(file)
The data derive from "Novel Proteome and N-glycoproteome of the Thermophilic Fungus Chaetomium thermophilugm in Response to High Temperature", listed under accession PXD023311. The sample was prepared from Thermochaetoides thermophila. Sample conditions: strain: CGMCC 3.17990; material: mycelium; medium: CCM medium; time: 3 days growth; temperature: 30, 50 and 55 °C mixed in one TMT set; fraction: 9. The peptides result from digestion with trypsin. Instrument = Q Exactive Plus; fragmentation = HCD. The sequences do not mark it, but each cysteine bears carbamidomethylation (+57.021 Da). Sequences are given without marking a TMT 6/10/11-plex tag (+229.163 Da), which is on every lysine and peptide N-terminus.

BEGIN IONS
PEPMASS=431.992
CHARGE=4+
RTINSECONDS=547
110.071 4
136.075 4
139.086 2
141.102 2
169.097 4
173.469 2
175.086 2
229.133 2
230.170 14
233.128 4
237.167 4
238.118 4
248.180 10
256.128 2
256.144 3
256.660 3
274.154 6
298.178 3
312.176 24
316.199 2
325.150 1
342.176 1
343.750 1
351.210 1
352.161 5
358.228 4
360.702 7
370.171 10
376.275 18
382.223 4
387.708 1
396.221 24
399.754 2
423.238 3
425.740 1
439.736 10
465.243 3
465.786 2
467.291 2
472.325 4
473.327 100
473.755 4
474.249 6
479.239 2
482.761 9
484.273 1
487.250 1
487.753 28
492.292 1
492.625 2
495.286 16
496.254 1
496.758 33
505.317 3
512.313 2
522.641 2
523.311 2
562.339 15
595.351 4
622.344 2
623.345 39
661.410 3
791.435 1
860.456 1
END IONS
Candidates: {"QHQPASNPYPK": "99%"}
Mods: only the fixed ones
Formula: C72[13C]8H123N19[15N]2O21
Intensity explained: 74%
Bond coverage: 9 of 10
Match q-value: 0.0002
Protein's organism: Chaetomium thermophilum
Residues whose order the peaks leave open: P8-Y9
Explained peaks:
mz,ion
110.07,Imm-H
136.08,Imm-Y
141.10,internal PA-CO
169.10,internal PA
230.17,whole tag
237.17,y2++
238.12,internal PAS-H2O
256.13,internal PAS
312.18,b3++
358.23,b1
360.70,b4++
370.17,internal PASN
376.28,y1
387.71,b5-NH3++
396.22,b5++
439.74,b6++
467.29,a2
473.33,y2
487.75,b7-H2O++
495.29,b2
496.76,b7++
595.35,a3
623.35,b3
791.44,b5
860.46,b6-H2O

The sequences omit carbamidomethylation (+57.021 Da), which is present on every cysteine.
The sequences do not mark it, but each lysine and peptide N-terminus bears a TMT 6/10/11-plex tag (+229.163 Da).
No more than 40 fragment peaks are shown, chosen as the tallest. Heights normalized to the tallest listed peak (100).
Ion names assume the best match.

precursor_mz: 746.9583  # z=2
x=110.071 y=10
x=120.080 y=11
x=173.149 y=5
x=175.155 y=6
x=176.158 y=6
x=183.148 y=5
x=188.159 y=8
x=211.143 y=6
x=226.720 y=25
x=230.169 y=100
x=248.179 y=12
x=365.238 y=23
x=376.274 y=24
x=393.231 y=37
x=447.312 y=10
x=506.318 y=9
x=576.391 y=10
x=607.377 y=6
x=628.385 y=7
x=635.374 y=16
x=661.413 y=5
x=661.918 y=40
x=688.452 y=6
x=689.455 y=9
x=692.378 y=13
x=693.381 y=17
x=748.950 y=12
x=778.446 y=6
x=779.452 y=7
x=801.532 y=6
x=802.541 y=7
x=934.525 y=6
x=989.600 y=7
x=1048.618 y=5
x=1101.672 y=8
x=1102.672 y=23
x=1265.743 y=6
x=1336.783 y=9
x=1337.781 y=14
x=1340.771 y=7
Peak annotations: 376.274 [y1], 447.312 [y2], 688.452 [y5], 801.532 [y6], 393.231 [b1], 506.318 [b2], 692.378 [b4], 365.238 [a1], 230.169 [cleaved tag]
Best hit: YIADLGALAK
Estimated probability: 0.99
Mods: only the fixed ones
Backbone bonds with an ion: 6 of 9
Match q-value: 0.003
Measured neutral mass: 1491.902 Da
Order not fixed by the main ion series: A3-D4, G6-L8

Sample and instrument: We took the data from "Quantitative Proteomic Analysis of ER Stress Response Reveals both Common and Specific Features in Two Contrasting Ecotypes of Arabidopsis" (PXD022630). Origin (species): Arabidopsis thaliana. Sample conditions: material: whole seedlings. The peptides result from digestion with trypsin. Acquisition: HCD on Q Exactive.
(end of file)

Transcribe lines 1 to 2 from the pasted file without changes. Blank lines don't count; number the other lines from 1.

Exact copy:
The data derive from "Novel Proteome and N-glycoproteome of the Thermophilic Fungus Chaetomium thermophilugm in Response to High Temperature", listed under accession PXD023311. The sample was prepared from Thermochaetoides thermophila. Sample conditions: strain: CGMCC 3.17990; material: mycelium; medium: CCM medium; time: 3 days growth; temperature: 30, 50 and 55 °C mixed in one TMT set; fraction: 9. The peptides result from digestion with trypsin. Instrument = Q Exactive Plus; fragmentation = HCD. The sequences do not mark it, but each cysteine bears carbamidomethylation (+57.021 Da). Sequences are given without marking a TMT 6/10/11-plex tag (+229.163 Da), which is on every lysine and peptide N-terminus.

BEGIN IONS